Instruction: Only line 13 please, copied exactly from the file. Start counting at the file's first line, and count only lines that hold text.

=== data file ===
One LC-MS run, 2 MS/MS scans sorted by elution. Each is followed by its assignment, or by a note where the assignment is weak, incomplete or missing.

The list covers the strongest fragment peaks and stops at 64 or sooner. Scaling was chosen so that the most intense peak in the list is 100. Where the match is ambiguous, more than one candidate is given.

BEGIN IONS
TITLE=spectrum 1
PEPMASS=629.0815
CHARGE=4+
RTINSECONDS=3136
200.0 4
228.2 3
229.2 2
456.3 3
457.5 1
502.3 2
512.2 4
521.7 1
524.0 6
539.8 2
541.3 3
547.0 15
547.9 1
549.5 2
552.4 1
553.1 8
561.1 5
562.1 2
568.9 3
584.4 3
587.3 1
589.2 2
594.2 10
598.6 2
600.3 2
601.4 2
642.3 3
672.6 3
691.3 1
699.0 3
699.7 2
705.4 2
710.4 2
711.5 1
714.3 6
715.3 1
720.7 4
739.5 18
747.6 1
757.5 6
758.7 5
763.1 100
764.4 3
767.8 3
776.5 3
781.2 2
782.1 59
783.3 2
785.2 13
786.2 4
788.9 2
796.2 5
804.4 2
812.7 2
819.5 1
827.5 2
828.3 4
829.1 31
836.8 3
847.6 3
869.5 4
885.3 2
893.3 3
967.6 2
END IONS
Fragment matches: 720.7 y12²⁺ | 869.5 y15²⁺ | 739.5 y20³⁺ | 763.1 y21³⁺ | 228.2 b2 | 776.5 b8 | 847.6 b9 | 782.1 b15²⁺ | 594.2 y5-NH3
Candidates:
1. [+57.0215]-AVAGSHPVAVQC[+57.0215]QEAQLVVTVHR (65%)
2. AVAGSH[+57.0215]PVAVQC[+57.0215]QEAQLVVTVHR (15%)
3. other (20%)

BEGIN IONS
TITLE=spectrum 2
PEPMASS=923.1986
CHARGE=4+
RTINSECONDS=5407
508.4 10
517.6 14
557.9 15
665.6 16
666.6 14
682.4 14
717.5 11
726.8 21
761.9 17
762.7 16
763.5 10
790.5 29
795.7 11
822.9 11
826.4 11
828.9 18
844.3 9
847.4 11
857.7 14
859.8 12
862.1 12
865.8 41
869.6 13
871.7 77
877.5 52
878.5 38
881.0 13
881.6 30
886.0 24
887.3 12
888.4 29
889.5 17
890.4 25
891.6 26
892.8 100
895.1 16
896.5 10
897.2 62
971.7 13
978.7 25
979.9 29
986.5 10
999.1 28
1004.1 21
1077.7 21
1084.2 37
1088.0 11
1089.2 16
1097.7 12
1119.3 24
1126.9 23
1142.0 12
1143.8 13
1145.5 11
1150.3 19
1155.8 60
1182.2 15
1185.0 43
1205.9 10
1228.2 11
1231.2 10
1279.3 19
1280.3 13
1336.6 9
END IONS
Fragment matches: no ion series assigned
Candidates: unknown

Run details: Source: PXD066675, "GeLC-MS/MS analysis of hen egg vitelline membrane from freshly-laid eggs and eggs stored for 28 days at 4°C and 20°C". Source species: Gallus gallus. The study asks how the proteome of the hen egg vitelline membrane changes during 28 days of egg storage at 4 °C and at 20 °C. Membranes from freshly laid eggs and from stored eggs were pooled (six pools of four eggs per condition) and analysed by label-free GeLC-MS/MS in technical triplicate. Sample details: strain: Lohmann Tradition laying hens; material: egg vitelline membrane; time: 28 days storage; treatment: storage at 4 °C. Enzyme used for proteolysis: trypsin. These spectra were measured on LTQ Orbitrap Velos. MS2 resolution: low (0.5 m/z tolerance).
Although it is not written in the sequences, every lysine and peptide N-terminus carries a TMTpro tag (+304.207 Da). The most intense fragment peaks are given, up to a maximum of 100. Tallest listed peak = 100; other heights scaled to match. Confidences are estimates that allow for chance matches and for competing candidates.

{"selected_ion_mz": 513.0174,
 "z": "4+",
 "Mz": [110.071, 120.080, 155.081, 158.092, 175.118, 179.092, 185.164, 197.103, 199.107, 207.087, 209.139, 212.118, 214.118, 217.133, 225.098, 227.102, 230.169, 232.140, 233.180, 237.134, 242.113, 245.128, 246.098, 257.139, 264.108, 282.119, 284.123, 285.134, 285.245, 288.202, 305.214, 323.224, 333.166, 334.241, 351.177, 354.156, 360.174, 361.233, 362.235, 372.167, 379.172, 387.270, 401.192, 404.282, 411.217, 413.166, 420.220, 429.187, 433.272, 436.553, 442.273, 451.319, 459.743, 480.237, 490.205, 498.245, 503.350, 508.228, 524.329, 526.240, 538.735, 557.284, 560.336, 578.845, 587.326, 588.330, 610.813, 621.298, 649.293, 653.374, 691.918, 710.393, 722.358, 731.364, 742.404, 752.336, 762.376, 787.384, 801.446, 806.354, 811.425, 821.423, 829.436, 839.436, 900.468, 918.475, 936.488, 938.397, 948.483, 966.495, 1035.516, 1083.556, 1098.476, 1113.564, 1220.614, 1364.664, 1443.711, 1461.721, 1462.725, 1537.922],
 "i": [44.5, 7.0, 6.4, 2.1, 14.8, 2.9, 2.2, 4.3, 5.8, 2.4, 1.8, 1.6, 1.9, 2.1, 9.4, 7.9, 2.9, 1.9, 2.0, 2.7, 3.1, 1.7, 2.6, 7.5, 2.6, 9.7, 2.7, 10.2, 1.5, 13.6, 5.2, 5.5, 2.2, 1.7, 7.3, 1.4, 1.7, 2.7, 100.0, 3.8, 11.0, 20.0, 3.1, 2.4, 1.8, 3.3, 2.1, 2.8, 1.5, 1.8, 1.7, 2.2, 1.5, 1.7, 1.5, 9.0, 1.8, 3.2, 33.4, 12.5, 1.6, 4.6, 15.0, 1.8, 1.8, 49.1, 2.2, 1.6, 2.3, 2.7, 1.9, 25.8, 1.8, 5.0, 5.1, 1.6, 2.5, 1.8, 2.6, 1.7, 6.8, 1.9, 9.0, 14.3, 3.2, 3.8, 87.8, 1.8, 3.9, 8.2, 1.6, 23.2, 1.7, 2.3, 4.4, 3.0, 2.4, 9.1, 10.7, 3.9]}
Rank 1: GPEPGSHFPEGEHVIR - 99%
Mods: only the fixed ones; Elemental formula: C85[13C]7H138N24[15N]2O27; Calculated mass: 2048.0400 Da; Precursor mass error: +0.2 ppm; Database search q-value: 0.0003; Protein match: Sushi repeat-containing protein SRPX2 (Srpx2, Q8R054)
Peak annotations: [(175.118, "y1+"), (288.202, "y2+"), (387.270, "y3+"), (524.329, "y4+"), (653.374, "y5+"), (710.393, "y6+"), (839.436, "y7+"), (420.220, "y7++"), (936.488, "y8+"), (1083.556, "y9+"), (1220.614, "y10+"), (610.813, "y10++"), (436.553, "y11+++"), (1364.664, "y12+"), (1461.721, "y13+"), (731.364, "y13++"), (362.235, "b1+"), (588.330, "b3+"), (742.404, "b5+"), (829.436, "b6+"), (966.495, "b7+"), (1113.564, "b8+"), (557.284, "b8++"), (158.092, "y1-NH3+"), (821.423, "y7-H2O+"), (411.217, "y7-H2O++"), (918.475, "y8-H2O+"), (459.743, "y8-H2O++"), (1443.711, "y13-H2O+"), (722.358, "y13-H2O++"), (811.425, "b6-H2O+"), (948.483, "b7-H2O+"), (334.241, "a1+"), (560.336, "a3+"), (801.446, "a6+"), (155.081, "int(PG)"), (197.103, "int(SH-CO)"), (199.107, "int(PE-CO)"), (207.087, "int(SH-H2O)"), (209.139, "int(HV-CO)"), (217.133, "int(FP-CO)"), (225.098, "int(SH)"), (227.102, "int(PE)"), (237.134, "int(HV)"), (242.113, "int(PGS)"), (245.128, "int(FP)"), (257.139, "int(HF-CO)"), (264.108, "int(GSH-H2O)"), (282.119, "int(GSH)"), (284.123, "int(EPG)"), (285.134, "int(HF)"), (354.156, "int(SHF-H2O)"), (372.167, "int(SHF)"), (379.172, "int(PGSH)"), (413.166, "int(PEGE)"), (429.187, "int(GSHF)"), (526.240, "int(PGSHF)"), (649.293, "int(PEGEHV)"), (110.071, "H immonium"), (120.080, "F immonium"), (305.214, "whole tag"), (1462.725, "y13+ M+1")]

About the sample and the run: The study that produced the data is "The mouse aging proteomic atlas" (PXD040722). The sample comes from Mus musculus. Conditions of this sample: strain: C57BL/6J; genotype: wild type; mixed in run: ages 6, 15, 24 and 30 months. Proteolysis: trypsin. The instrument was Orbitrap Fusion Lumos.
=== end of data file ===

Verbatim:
502.3 2